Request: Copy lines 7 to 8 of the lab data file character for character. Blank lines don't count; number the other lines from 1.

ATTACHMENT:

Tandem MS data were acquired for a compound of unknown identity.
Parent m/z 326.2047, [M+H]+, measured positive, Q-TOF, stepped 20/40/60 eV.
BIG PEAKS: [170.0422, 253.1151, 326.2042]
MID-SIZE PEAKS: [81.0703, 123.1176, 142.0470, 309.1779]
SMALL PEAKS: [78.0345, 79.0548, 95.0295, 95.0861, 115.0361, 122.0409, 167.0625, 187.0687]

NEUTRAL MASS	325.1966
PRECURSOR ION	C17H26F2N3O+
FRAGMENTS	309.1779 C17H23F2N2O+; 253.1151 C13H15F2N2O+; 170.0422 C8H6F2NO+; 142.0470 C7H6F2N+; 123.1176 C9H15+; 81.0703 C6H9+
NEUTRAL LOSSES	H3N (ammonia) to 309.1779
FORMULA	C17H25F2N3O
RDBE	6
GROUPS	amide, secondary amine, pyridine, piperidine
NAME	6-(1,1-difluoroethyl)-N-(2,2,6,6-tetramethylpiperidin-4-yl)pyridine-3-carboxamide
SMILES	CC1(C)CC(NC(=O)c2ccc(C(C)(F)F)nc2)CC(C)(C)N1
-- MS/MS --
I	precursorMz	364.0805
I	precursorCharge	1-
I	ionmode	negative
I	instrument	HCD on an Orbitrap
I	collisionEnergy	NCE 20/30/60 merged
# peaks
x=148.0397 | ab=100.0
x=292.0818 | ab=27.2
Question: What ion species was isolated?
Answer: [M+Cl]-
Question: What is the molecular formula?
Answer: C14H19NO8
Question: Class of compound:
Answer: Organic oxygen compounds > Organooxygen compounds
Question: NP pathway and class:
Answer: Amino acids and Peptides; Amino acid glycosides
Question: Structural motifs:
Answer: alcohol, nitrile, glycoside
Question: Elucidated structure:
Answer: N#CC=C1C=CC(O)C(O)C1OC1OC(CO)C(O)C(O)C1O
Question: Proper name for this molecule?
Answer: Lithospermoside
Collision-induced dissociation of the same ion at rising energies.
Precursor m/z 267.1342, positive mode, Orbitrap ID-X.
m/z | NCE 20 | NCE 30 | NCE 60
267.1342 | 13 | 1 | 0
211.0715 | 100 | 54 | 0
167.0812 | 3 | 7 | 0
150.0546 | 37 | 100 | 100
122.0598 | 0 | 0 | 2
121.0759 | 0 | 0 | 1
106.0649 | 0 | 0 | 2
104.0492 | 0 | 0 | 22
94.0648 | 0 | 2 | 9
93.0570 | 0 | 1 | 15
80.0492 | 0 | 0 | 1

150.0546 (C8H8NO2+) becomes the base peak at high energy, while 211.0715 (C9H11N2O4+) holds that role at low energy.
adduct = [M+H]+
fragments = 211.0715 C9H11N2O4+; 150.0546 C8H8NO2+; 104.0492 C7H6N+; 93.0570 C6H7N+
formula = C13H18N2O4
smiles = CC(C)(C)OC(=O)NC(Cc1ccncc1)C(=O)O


PRECURSOR ION	C17H26F2N3O+
FRAGMENTS	309.1779 C17H23F2N2O+; 253.1151 C13H15F2N2O+; 170.0422 C8H6F2NO+; 142.0470 C7H6F2N+; 123.1176 C9H15+; 81.0703 C6H9+